Photrade: Sharing, Selling and Protecting Your Photographs

Fledgling site Phototrade aims to be a one-stop shop for photographers and bloggers to fulfill all their photo related needs.

Sharing photographs is now easier than ever before. Gone are the days when you held your breath while images attached to the email you were mass mailing to friends and family. The last five years have given rise to a plethora of photo sharing sites like Flickr, Photobucket and Picasa.


Social networking sites have jumped on the bandwagon too — Pownce was created around the very premise that sharing media should be easy, while Facebook, Twitpic and others are also popular places for people to share photos. 

It’s undeniable that there’s a burgeoning interest in taking, uploading and sharing photographs. Recent statistics released by Mediamark Research reveal that about 25% of U.S. adults have shared photos via a Web site in the last 30 days. One company that’s aiming to capitalize on this is a fledgling site called Photrade.

Founded last November by photographer, Andrew Paradies, and still relatively under the radar, Photrade’s mission is straightforward yet comprehensive: allowing users to share and make money from their photos, while also protecting and monitoring their usage. Angel funded thus far, the site claims to be unique in that it’s a one-stop shop for photographers to achieve multiple ends. The selling point: convenience.

“We offer the sharing and selling stuff all in one place. Rather than sending someone to different sites, we’ve combined different sites’ functionality into one place,” explains Paradies. “It’s like going to a grocery store. You can go to a butcher, a dairy and a farmers market and it might be bit better, but the time saved by going to a grocery store is huge.”

The site currently has about 15,000 users, with the average user logging on about 15 times a month. 

Sharing and making money from photos


Why do people so willingly share their photos online without expecting any remuneration? Paradies doesn’t necessarily believe they do: “If you took a swath of photo sharing users off sites like Photobucket and Flickr you’d find a strong correlation between the people who create the best content and those who think they should be compensated,” he states. His target is just that – the semi-professional photographer, who’d like to disseminate content but doesn’t want it to be misused.

Photrade claims to have the most ways on the Internet for users to make money — from print and merchandise sales to selling stock photography licenses. They allow users to choose their own prices and take a 20% commission on every photo sold whether licensed or merchandized. “If you look at percentage of revenues – we are among lowest in the industry,” says Paradies confidently.

Although he hopes the site’s model will self-sustain, Paradies admits that, in the future, the company may have to place a cap on the number of photographs users can share.

The company has a patent pending Adcosystem, which allows it to put a highly contextually targeted ad in each photo shared online. The ad revenue is then shared with the photographer. Ad-supported photos are free to use by bloggers and publishers with the photographer getting paid for every click. The system is different from one like that adopted by PicApp (a service offering images that can be free in exchange for an ad placement), because Photrade does not use a flash based system. Their system was specifically built to allow search engines to pick up their ads.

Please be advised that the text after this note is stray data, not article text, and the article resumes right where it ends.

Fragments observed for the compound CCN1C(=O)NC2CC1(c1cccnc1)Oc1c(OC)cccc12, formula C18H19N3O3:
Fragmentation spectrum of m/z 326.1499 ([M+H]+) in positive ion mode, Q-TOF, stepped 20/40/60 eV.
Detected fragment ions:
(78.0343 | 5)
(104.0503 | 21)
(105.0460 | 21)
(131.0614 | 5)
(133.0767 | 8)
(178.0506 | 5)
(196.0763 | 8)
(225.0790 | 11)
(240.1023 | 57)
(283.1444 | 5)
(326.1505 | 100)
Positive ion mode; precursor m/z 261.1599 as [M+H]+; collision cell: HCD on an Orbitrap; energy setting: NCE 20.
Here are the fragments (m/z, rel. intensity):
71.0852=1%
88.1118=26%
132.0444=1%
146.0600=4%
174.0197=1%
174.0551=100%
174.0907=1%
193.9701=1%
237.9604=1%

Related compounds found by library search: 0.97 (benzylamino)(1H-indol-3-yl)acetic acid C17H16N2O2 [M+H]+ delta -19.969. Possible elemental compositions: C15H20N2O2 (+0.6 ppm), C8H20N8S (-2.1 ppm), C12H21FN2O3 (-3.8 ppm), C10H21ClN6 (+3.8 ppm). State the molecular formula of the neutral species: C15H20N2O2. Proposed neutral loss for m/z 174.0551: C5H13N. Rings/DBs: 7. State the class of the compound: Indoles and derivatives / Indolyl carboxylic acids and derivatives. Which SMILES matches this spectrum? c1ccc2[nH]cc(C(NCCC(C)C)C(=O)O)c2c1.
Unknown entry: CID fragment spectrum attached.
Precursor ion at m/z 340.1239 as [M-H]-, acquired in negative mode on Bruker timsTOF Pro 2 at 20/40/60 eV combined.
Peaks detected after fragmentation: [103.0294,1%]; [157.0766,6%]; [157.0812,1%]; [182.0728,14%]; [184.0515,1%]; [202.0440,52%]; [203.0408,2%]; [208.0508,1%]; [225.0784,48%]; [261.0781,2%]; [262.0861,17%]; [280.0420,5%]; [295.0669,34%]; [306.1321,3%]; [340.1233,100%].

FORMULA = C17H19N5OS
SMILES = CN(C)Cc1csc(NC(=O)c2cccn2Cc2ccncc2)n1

Protecting and monitoring usage

It should be no surprise to anyone, that photography, like music, is widely misappropriated on the Web. Photrade conducted a survey of about 1000 photographers and bloggers online, which revealed that 87% of people polled stated that protection of their content was important to them.


“One big issue is that of awareness: The average person isn’t even aware when they use Google image search that they are pirating,” says Paradies. In the same survey, Photrade asked bloggers whether they use legally licensed images for their blogs. While 80% said yes, about 60% of these then stated that they found the images through a Google image search.

Obviously photographers themselves want their content to be legally used, but on the publication side, the question inevitably arises: how many bloggers actually care about being legal? “A list bloggers want to be legal,” says Paradies in response. “The more money you make from your publication the more concerned you are.”

As for regular users, protection can often be in their best interests too. “Protection is one of those things you don’t really care about until you get burned,” says Paradies. He recalls a father in Cincinnati who uploaded a picture of his son flinching because someone was throwing a basketball at him. The picture ended up being downloaded by someone else off the father’s website and turned into a widely syndicated “Fail” poster that says “That’s why you always get picked last fatty.”

Apart from promoting awareness about copyright issues, Photrade deals directly with the copyright and licensing issues faced by online photo sharers by using technologies like LinkFind, LinkBlock and custom watermarking to give photo owners control over how and where their images are used online.

You can see who’s linking to your images and shut down these links on a one-off basis, or even at a site level. You can also prevent the screen capturing of your images.

“We’re not going to make the claim that our technology is going to stop the highly motivated cracker hacker guy,” says Paradies. ” But we want to make it really annoying to steal images and to make it really easy to use them legally. We want to make photographers feel safe, protected and have a sustainable revenue stream from what they do.”